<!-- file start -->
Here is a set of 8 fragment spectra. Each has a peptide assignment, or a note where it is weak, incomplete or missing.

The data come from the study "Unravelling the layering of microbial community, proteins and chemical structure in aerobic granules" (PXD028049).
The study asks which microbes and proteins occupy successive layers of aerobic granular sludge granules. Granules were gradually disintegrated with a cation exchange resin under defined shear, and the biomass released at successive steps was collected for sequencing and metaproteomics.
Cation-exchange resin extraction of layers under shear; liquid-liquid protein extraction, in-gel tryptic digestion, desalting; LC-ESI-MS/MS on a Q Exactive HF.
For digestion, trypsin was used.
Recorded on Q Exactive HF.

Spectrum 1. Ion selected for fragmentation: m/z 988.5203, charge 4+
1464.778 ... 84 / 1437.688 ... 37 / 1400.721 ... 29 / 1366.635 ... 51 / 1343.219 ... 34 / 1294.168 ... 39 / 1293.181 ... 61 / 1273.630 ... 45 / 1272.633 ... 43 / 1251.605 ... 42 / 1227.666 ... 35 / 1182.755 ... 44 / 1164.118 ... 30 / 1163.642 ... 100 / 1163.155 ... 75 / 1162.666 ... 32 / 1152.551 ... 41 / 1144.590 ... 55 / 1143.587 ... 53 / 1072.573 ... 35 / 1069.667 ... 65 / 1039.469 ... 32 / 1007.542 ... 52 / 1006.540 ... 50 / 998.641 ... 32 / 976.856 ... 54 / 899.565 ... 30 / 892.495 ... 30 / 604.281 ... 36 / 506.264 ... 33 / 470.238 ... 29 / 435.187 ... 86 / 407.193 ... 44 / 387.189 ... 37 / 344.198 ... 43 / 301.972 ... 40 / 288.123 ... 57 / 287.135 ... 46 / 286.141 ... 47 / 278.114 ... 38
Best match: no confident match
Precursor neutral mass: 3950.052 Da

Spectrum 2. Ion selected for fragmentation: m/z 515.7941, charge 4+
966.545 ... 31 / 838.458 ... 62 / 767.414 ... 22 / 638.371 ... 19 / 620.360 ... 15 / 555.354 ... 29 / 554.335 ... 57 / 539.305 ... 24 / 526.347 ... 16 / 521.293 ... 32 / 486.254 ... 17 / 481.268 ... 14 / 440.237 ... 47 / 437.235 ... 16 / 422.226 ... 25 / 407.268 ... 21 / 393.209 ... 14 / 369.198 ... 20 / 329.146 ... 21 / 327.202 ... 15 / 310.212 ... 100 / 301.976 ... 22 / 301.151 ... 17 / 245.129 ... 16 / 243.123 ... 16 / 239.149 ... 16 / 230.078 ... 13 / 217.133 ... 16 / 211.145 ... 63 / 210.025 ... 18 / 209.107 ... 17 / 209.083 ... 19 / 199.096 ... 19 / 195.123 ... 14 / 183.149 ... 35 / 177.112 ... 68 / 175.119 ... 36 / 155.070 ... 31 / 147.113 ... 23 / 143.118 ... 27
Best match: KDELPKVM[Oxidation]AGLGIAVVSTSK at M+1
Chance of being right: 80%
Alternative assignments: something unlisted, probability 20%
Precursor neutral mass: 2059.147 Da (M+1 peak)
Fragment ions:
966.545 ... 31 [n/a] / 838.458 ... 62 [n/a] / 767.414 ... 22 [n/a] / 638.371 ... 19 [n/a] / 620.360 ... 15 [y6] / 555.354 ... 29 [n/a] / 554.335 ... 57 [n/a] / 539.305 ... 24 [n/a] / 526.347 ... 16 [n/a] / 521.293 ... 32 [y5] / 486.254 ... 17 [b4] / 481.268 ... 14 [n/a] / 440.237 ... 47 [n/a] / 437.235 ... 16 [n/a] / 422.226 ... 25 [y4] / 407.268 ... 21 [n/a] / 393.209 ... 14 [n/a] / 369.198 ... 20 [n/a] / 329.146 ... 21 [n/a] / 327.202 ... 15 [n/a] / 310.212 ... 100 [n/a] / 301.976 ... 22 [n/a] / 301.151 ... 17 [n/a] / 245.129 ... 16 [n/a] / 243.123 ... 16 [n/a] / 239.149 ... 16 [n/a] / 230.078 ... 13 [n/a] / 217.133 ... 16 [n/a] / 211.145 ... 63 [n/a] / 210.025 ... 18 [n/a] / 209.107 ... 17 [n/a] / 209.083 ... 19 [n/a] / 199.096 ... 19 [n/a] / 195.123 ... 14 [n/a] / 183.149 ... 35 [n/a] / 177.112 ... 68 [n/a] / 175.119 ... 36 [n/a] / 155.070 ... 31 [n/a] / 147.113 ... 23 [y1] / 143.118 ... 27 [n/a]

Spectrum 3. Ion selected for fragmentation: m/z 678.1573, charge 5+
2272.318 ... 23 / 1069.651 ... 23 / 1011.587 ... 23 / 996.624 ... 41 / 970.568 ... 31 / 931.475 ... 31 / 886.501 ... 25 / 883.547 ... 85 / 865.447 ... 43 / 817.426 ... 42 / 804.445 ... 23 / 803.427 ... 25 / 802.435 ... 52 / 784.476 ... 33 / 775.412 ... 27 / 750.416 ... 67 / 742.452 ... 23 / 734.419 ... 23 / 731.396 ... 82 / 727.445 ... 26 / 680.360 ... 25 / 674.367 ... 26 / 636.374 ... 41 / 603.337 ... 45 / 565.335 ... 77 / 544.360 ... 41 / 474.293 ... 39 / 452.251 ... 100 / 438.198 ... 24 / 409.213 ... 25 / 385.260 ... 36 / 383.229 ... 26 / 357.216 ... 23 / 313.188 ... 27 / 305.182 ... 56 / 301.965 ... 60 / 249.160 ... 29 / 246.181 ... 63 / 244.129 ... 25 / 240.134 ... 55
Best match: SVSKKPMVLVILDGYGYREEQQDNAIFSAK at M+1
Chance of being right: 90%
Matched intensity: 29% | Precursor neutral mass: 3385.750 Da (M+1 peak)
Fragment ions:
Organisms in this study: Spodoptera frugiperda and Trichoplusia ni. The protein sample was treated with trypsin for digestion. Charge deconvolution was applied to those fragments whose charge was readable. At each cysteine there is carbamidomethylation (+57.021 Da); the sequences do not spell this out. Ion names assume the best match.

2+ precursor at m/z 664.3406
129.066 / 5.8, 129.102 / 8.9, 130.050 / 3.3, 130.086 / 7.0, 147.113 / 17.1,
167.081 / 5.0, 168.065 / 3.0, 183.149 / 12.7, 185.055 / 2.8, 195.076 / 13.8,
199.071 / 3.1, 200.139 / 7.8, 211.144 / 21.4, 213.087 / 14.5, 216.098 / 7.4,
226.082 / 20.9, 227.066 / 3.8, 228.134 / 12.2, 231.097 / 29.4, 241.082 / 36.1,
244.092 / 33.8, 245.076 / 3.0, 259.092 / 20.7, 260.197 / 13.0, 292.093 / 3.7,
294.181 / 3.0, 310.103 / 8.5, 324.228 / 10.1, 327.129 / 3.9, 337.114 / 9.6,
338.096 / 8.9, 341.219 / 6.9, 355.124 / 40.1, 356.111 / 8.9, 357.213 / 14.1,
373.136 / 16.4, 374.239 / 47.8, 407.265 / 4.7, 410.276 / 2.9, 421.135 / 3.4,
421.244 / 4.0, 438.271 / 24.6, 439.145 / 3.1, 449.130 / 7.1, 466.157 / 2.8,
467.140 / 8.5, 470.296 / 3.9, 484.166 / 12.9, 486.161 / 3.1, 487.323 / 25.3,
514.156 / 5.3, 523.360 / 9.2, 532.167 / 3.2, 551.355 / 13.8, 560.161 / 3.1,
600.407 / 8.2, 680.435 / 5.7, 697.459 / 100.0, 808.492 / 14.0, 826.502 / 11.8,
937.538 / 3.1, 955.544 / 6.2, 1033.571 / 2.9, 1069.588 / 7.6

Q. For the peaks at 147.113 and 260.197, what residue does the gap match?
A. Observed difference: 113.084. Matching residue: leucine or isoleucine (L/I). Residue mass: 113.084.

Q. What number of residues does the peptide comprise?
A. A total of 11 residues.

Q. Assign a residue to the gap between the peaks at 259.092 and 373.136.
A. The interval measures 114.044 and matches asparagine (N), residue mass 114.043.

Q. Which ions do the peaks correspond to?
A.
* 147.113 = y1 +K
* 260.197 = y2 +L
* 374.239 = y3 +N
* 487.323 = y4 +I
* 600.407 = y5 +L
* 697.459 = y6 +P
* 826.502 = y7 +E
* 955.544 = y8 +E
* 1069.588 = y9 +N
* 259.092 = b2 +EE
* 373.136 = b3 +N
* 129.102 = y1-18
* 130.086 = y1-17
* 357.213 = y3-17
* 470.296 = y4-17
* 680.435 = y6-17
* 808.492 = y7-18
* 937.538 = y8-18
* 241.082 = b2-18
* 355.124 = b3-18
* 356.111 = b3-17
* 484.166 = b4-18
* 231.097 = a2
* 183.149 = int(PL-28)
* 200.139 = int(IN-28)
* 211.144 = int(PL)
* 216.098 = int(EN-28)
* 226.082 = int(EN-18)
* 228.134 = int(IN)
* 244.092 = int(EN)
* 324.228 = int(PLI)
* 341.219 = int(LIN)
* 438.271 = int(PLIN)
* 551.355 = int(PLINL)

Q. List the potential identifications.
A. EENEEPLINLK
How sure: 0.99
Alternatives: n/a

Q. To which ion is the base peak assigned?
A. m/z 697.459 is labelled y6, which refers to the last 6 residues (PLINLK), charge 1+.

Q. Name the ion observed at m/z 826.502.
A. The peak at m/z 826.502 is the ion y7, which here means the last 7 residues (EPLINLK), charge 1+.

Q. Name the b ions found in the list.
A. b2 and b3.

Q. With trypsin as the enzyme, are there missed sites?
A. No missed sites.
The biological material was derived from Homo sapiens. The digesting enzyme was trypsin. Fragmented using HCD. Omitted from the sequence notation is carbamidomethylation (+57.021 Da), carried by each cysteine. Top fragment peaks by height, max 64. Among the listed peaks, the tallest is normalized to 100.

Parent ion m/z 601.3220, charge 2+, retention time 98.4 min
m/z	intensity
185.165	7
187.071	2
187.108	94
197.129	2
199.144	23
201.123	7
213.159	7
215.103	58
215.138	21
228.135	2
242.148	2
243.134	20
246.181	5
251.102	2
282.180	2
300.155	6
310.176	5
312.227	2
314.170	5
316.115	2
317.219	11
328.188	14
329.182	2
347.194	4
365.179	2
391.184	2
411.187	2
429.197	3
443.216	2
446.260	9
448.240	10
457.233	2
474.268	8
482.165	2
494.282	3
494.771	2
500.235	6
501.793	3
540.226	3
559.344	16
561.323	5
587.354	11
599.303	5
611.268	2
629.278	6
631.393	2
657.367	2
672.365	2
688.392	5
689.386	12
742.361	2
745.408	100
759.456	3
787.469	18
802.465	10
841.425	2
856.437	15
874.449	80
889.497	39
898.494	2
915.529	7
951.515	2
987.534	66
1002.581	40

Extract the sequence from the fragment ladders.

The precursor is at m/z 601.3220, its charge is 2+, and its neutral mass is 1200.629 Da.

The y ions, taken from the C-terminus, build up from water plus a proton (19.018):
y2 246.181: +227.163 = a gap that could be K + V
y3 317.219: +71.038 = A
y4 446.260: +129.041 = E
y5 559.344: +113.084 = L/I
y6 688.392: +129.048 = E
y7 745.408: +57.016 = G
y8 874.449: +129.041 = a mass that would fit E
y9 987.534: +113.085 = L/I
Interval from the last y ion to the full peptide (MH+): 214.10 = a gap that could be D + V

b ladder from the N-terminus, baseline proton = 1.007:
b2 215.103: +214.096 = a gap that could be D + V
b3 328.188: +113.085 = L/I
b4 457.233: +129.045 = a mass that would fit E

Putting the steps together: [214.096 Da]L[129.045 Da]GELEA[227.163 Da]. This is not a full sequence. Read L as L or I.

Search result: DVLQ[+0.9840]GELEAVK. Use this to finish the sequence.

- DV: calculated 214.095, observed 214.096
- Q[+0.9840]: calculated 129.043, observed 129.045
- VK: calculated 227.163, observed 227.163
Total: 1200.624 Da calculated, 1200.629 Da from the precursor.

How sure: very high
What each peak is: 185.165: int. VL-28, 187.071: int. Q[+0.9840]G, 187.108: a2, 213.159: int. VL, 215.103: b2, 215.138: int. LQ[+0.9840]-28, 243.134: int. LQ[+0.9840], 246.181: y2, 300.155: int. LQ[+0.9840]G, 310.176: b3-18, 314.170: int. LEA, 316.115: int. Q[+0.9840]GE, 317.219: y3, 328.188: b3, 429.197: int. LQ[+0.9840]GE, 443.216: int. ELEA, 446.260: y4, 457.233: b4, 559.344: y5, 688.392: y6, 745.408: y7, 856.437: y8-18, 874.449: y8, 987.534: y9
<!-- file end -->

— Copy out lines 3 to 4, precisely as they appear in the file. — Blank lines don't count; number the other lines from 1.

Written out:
The study asks which microbes and proteins occupy successive layers of aerobic granular sludge granules. Granules were gradually disintegrated with a cation exchange resin under defined shear, and the biomass released at successive steps was collected for sequencing and metaproteomics.
Cation-exchange resin extraction of layers under shear; liquid-liquid protein extraction, in-gel tryptic digestion, desalting; LC-ESI-MS/MS on a Q Exactive HF.